Can Tatum Lead?

 

It seems like Cameron Tatum has been at the University of Tennessee for more than a decade.

Back when the Chris Loftons and JaJuan Smiths roamed the Big Orange Terrain, Tatum -- already looking like an old man even then, according to his jesting teammates -- sat on the sideline. He is a Smoky Mountain Methusela.

In actuality, the 6-foot-7 guard is entering his fifth year in Knoxville, but his circuitous route to get into Bruce Pearl's rotation and his extreme ups and downs since has felt like a lifetime in basketball years.

Now, he prepares for his final season with the Vols as a grandfatherly presence on a completely revamped UT basketball team that has seen a face lift in personnel and the coaching staff following Bruce Pearl's premature demise. Gone is Scotty Hopson, who eschewed his final year of eligibility to go into the abyss of not getting drafted. Gone is freshman phenom Tobias Harris, who was one-and-done and onto a first-round pick. Gone are five other regulars -- Melvin Goins, Brian Williams, Josh Bone, John Fields and Steven Pearl.

All that remains of UT's top six scorers from a 19-15 topsy-turvy final year of Pearl's terrific but sometimes tumultuous reign is Tatum, whose 8.8 ppg ranked third on the 2010-11 squad. For a guy who has never been asked to lead -- and honestly never proven he could -- there is an awful lot expected of the Lithonia, Ga., native who, seemingly forever ago, was the Georgia 4A player of the year and a can't-miss recruit. Especially with a new coach and a fresh start for a player needing one.

First-year coach Cuonzo Martin inherited a scrap heap of a basketball program decimated by early departures, scarred by NCAA investigations and written off by a fanbase still shattered over the loss of Pearl -- a Big Orange Icon. He needs scorers. More importantly, he needs leaders.

This year's team has a ridiculous number of newcomers -- six freshmen and a JUCO transfer. Only senior Renaldo Woolridge, juniors Kenny Hall and Skylar McBee and sophomores Jordan McRae and Trae Golden and the elder statesman Tatum spent their entire collegiate careers in orange. With a roster turnover like that, Martin HAS to depend on Tatum.

But can we?

That's the big question: Just which Tatum will we be getting this year?

There is the athletic, physical swingman who led the team with 16 hustle plays last season, showed the ability to be a special player in a big game against Florida on Jan. 11. In that game -- a heartbreaking 81-75 overtime loss to the Gators in Knoxville -- Tatum erupted for a team-high 21 points on 4-of-7 3-point shooting and was a difference-maker in a huge conference game. There also was the 15-point performance against Auburn where he scored from all over the floor.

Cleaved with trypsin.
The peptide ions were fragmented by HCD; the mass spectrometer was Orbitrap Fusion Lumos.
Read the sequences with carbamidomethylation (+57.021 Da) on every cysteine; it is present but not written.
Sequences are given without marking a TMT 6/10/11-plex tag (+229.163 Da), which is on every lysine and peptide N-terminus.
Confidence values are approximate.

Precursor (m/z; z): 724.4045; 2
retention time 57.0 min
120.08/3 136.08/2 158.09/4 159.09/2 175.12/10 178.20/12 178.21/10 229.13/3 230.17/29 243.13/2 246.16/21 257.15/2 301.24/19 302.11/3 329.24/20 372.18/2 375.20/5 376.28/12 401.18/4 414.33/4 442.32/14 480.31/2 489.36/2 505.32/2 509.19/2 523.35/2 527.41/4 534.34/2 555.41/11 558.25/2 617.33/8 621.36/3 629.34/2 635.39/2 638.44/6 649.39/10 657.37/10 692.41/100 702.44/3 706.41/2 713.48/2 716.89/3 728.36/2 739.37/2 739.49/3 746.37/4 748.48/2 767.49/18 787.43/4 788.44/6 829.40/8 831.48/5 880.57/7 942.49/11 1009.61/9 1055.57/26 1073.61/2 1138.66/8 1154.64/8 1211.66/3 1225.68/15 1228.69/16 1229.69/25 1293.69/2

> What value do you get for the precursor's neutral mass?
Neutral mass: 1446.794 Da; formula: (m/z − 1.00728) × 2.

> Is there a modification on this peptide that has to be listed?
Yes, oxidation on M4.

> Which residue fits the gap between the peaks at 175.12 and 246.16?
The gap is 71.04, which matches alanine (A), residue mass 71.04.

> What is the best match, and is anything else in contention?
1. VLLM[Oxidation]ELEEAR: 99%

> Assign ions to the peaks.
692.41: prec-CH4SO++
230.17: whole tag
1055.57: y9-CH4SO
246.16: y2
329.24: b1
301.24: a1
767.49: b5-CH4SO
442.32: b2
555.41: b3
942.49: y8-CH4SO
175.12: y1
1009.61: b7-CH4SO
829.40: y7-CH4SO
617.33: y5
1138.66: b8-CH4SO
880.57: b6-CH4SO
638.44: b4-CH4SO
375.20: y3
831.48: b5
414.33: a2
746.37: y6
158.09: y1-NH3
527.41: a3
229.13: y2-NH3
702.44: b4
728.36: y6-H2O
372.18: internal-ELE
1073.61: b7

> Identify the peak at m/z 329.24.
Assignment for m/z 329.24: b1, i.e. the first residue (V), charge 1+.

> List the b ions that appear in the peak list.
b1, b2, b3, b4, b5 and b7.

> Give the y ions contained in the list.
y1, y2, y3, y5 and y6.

Then, however, there's the inconsistent walking frustration Tatum is prone to become. In a one-point loss to the Gators in Gainesville, he sputtered for six points. He fumbled around for three points in a loss to Kentucky and just six in a setback against UConn. Then, there was his Great Disappearing Act in crunch time late last year. In an SEC tournament win over Arkansas and losses to Florida and in the NCAA tournament to Michigan, Tatum had six COMBINED points -- three against the Razorbacks, three against Michigan and a goose egg vs. the Gators. There was no appearance of the athlete who trounced UF earlier in the year. There are defensive lapses, shooting disappearances, hustle problems. It seems like a Hopsonesque lack of focus at times.

For the season, 8.8 points isn't terrible. But behind Tatum's numbers is an ugly 67% free-throw average, 37.5 field goal percentage and 27.2% clip from 3-point range. Though he started in all but one of UT's 34 games, his inconsistency was a microcosm of a disappointing 19-15 year.

Now, for better or worse, this looks like his team. Perhaps that's why the Vols are picked 11th overall in the SEC. But if there's one thing that isn't disputable it's this -- Tatum certainly has the talent to prove the doubters wrong. He has the complete game to lead when he puts everything together.

And Cuonzo certainly needs that on a squad that is as inexperienced as anybody in the nation.

Maybe Martin was being a little too optimistic when he told the media last week:

"I think we have the pieces to be successful, just now we have see where we get point production from. I think we'll be solid defensively. But you know how defense is: if you're not scoring basket all of a sudden, defending becomes tougher. For us, it's a matter of who can score the ball. We can put guys in a position to score, but they need to make plays."

But maybe he is banking on Tatum to generate opportunities. He will be one of the men put into that position more often than not. Can he produce? It may be the difference between a respectable UT season or a long Year One of the Martin Era.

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